Denis Shapovalov of Richmond Hill, Ont., is the lone remaining Canadian in the boys singles event following his 6-4, 6-2 win over Mate Valkusz of Hungry on Thursday. The fifth-seeded 17-year-old won his fourth match in a row without dropping a set and will next face top seed Stefanos Tsitsipas of Greece in Friday’s semifinal. It will be a rematch of a quarter-final at the French Open last month, won 6-4, 6-2 by Shapovalov.
“I think I played very well, served very well,” said Shapovalov about the match against Valkusz. “My serve helped me focus on returning today. I got the break at 4-all in the first set, which helped me. In the second set I had a lot of confidence and he made a couple of mistakes when he shouldn’t have and that was the match.”
Félix Auger-Aliassime, seeded third following his runner-up finish at the French Open last month, was beaten 5-7, 7-6(5), 6-2 by No. 7 Alex De Minaur of Australia.
“It’s surprising,” Shapovalov said about the result. “De Minaur is a tough match but I was surprised because Félix was up and then I came to watch a little bit of third set to cheer him on.”
“The match was really decided in the second set,” Auger-Aliassime, 15, said about his loss to the 17-year-old De Minaur. “I started the match well and I was doing the right things but in the second set I was not as aggressive as I should have been and that let him get back into the match. Mentally it was tough, and physically too.”
Quickly down 4-0 in the final set, it was too steep a hill to climb for Auger-Aliassime. “He stayed in the match better than I did and he fought harder in the third set,” the Montrealer admitted.
The final set was a disappointment from Auger-Aliassime, who seemed to lose intensity after the second set, at the end of which he uncharacteristically swore and got a warning from the umpire.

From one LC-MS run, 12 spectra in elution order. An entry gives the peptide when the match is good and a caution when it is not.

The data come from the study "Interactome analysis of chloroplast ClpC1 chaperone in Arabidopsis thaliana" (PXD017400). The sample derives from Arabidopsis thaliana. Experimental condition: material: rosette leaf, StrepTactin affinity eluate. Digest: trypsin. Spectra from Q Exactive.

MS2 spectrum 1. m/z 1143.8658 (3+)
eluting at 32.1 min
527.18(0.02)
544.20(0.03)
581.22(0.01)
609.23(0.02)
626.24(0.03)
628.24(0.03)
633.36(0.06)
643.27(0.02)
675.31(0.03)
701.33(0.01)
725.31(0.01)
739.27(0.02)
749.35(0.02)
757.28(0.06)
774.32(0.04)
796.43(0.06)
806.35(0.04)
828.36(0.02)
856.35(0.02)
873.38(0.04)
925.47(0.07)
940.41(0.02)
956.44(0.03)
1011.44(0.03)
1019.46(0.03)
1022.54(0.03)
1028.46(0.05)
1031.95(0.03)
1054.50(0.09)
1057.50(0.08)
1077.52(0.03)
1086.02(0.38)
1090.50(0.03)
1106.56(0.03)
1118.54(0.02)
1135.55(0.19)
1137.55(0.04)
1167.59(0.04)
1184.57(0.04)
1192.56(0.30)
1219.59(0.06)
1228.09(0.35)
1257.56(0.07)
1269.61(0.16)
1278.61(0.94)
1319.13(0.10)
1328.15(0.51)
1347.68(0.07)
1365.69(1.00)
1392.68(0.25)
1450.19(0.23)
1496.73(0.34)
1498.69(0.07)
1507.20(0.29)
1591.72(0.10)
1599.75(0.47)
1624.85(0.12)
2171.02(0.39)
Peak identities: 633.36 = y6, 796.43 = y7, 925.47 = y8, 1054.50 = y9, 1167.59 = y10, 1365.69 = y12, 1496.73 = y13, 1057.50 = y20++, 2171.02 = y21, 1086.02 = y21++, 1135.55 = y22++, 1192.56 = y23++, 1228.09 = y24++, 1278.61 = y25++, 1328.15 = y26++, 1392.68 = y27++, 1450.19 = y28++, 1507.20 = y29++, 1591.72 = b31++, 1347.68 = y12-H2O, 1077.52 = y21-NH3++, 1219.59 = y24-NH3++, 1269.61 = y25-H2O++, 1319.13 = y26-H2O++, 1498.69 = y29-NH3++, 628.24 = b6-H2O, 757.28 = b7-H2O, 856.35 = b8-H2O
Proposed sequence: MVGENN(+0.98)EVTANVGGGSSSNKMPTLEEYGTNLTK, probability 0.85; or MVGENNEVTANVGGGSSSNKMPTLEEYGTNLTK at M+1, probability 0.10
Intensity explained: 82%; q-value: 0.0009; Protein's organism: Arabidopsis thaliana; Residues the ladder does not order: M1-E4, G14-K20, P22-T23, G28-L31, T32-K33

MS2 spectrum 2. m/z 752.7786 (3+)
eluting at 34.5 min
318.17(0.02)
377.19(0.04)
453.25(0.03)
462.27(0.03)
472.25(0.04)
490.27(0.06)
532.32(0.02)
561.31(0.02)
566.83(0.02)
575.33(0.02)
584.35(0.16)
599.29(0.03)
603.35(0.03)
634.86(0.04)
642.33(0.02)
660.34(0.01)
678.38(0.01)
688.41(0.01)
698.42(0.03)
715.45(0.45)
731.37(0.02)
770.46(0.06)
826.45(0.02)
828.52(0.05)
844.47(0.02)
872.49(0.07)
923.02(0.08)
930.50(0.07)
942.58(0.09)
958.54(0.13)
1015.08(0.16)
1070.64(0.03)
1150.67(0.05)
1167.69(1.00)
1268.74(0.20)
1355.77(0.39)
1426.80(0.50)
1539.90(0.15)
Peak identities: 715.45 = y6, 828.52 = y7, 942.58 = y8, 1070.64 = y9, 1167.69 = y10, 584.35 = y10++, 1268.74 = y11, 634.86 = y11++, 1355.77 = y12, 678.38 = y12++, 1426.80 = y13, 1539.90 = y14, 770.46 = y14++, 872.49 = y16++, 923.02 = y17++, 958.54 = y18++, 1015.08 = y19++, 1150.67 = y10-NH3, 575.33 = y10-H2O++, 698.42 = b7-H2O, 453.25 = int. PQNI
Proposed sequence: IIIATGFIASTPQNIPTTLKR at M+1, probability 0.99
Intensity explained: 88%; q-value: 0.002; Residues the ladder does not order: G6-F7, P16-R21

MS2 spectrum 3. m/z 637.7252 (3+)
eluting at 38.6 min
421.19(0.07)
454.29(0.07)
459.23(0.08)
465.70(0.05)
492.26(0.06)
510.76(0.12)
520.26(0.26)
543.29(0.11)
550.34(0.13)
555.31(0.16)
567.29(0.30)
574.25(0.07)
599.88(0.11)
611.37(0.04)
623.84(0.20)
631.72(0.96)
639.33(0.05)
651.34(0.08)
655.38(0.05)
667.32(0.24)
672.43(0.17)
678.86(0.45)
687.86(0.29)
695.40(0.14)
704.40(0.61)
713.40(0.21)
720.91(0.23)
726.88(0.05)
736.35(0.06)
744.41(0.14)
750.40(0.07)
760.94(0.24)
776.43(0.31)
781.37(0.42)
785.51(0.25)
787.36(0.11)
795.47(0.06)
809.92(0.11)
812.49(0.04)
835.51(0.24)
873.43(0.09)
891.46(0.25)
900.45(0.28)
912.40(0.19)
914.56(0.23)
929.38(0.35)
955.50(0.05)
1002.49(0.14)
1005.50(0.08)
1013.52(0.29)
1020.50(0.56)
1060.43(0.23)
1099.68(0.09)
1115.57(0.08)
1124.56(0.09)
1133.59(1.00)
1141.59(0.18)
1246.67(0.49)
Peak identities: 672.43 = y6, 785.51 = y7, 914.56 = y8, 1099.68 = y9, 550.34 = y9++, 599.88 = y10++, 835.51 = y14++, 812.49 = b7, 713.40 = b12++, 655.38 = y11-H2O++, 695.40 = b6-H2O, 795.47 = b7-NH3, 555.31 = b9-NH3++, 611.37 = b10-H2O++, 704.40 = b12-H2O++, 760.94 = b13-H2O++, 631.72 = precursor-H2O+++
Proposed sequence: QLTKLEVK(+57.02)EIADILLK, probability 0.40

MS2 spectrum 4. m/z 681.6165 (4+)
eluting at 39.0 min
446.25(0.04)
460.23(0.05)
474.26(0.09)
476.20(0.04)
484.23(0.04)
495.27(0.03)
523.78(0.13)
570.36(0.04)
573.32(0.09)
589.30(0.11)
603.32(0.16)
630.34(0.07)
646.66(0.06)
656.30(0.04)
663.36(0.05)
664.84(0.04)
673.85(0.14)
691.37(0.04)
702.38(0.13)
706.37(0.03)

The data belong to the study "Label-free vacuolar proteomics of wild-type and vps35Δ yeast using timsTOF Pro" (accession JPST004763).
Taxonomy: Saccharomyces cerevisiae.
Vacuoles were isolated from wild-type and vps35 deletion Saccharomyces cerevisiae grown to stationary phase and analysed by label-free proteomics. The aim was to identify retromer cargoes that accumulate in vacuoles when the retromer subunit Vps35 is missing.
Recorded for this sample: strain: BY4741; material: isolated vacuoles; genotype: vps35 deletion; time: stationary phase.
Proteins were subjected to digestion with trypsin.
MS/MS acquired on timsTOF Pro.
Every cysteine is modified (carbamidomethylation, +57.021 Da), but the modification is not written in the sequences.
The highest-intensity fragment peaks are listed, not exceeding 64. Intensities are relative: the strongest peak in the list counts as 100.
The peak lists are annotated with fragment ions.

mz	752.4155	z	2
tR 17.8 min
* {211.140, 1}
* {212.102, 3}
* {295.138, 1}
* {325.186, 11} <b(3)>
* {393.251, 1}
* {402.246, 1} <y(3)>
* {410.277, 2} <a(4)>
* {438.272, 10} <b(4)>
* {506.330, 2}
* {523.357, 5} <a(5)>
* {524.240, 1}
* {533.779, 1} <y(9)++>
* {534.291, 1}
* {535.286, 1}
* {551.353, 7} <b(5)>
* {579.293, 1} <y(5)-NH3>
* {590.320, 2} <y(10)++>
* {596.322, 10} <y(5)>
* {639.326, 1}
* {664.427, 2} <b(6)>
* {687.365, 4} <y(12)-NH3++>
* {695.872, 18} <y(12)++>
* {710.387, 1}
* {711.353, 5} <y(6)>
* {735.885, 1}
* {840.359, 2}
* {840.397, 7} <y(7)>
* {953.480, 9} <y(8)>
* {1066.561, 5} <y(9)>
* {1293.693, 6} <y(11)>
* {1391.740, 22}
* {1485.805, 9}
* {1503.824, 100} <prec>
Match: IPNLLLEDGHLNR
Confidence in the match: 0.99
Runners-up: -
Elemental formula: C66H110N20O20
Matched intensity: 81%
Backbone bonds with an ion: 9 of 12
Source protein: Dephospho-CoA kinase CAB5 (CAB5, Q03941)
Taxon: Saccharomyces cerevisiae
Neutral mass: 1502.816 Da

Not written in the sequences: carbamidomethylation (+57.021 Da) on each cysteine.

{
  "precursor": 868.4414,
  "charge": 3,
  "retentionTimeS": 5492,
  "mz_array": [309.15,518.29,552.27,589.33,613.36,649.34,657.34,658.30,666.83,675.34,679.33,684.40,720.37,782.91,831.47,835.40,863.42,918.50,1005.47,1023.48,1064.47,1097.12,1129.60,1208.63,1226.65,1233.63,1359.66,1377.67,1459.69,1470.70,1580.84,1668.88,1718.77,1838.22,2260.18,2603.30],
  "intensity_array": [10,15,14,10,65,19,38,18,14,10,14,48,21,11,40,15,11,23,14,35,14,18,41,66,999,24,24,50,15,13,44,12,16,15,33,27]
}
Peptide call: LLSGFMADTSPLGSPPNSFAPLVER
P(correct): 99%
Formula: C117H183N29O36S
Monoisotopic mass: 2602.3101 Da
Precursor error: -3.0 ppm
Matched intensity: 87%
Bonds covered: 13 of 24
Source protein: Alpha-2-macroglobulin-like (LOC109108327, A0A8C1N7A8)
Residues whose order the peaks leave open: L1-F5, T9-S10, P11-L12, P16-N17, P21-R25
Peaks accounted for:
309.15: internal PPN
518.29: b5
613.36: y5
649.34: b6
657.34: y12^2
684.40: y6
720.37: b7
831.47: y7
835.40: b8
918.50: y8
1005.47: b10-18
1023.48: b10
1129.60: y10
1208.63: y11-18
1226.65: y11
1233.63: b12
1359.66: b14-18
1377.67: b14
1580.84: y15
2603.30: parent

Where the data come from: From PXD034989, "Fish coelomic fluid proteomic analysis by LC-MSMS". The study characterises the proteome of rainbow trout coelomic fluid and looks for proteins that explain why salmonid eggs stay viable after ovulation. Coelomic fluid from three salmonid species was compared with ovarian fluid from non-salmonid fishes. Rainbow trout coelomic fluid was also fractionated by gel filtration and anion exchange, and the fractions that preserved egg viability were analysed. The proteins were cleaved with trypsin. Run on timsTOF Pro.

Later in the day, as the No. 1 seeds, Auger-Aliassime and Shapovalov reached the quarter-finals of the boys doubles defeating Ting-Lin Wu of Taipei and Yibing Wu of China 7-5, 6-1. They next face the unseeded pairing of Youssef Hossam of Egypt and Ergi Kirkin of Turkey.
As Auger-Aliassime explained to three Canadian reporters, ITF officials introduced a single combined ranking – points are 75% singles and 25% doubles – because many juniors were only entering the singles events. So the ITF Junior Rankings can sometimes be a little misleading.
The picture above was taken at the US Open last year with Shapovalov and Auger-Aliassime on their way to winning the title.
Discussing their friendship on Thursday, Shapovalov said, “I’d say that we’re practically brothers. He’s like family to me. We have a great relationship and wish the best for each other.”
“We’ve known each other since eight or nine years old – in the under-10s,” Auger-Aliassime added.
In girls doubles on Thursday, Charlotte Robillard-Millette of Blainville, Que., and her partner Karman Kaur Thandi of Indonesia lost a nail-biter against the top-seeded Russian pair of Olga Pervushina and Anastasia Potapova. The final score was 7-6(4), 4-6, 11-9.
Wimbledon post card
Fred Perry was Wimbledon champion in 1934-35-36 and is a revered figure in British tennis as well as a contemporary fashion icon with the widely-sold “laurel reef” clothing line named after him.
The statue to his memory is located near Wimbledon’s Gate 4 entrance and people enjoy having their picture taken with “Fred.” Amusing here is the little sign in lower left corner.